Nasty Woman Press has come out of the gate with an anthology worthy of their moniker. Shattering Glass is a collection of works celebrating female empowerment – this includes short stories, interviews, and non-fiction essays designed to both entertain and educate the reader. Proceeds from the anthology will be donated to Planned Parenthood.

There is a wealth of excellent material contained within and as with any anthology, each reader will discover their own favorites. To give just a taste of the variety included, I wanted to highlight a few of the works that particularly resonated with me. I hope that it will inspire you to pick up the collection and discover your own favorites.

“Welcome to the Sisterhood”
by Ellen Kirschman

In this story, which could just as well be a true-crime account, Edwina is a woman born into a life that wasn’t hers, doing everything she can to survive. But when even her best efforts are not enough to keep her safe, she sets out to get revenge – and in the process finds a new family. This is a story with so many layers that readers will find themselves returning to it over and over.

by James L’Etoile

Lydia Ramirez finds herself in jail while pregnant. Because of her husband’s snitching, the La Mesa gang members in her cell block make life a living hell for her. When an opportunity to transfer to special facility for pregnant prisoners is offered to her, she sees a glimmer of hope – but some things are too good to be true. James L’Etoile once again shows his vast knowledge of the American prison system, offering a difficult story to read, but one that is also hopeful about the possibility of reform – for the system as well as for the prisoners.

“A Conversation with Cara Black and Hallie Ephron”

Before these two accomplished authors begin to talk about the writing craft and the particular of being women writing about women in the crime fiction genre, they spend a brief moment talking about female artists that inspire them and who they consider to be “nasty women.” Black chooses Camille Claudel, while Ephron goes with Artemisia Gentileschi. Of course, the craft discussion that follows is wonderful and enlightening, but it is this opening section that makes this interview a must read.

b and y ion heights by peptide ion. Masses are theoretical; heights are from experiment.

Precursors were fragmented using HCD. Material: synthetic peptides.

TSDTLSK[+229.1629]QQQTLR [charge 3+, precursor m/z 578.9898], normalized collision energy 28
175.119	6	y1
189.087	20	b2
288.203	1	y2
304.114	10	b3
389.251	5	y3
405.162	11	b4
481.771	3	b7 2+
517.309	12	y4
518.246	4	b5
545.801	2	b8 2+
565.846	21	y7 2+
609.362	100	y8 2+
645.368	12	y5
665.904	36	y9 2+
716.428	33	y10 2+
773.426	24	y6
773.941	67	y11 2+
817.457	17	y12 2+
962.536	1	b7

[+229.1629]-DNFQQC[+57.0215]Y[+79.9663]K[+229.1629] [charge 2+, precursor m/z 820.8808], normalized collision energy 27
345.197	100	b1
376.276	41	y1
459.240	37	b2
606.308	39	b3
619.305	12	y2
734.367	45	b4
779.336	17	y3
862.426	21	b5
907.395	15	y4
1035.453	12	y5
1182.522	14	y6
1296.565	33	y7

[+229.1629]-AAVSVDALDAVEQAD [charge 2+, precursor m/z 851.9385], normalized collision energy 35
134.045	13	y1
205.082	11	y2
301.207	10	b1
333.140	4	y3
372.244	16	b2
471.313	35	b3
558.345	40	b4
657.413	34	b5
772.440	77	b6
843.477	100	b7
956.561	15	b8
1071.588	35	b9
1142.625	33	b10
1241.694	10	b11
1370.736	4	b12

“Thoughts and Prayers”
by Joe Clifford

Joe Clifford tells the story of Nadine. As the story opens she is on the way to the funeral for her son, who was senselessly slaughtered in a school shooting. With a father who is an NRA member and a mother dealing with dementia, Nadine’s mind runs off the tracks on this melancholy drive. Little does she know that when a chance encounter at the funeral allows her to speak her mind publicly, she also plants the seed for another mourner to go vigilante. This is a powerful story that ends at just the perfect moment to elicit much discussion and debate.

“Down, Girl”
by Rachel Howzell Hall

Just give all the 2020 short story awards to Rachel Howzell Hall now; there is just no reason to even debate it. This story is simply that good. Every line of “Down, Girl” oozes with subversive rebellion; Hall uses cultural touchstones as monuments and long-standing stereotypes as ammunition. No one gets off scot free in this story centered around one crazy bitch, highlighting the many social flaws that exist, all while wrapping it in the most f*cked-up depiction of rapport and friendship the genre has seen in years. I literally started re-reading it the moment I finished it the first time.